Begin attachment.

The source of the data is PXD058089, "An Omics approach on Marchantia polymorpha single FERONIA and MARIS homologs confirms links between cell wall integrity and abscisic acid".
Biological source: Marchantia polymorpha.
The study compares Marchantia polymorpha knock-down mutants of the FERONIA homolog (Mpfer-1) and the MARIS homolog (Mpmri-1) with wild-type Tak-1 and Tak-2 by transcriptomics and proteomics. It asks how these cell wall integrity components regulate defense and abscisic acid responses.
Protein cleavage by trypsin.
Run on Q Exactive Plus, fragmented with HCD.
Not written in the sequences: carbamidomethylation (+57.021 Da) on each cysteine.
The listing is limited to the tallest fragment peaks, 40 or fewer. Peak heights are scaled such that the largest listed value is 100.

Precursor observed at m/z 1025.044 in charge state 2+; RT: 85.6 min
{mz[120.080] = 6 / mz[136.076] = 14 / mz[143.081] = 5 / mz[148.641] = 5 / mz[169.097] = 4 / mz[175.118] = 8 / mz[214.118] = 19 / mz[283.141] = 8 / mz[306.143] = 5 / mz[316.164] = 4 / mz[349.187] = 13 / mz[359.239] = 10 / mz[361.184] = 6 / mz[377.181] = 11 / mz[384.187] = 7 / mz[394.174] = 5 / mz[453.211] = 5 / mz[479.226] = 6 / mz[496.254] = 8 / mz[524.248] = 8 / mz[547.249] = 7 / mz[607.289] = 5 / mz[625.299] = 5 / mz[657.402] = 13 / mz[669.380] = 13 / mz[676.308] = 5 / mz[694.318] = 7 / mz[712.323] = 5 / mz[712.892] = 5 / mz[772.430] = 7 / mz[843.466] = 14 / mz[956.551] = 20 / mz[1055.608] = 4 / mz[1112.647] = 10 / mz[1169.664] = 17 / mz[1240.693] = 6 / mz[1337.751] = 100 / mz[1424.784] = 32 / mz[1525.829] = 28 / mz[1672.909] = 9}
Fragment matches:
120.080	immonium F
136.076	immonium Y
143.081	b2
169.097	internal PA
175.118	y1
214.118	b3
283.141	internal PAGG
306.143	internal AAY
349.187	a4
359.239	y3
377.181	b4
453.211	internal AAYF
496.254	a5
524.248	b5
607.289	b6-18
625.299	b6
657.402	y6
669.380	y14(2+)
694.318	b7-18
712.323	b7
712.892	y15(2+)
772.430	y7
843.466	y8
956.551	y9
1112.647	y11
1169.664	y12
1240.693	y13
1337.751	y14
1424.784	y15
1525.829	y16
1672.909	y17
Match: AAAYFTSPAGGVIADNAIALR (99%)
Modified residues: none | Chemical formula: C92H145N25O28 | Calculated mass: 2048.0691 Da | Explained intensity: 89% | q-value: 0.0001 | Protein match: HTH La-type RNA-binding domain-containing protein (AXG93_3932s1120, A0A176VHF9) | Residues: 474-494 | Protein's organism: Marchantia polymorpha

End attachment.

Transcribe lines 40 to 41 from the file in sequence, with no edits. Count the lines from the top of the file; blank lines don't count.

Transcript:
1525.829	y16
1672.909	y17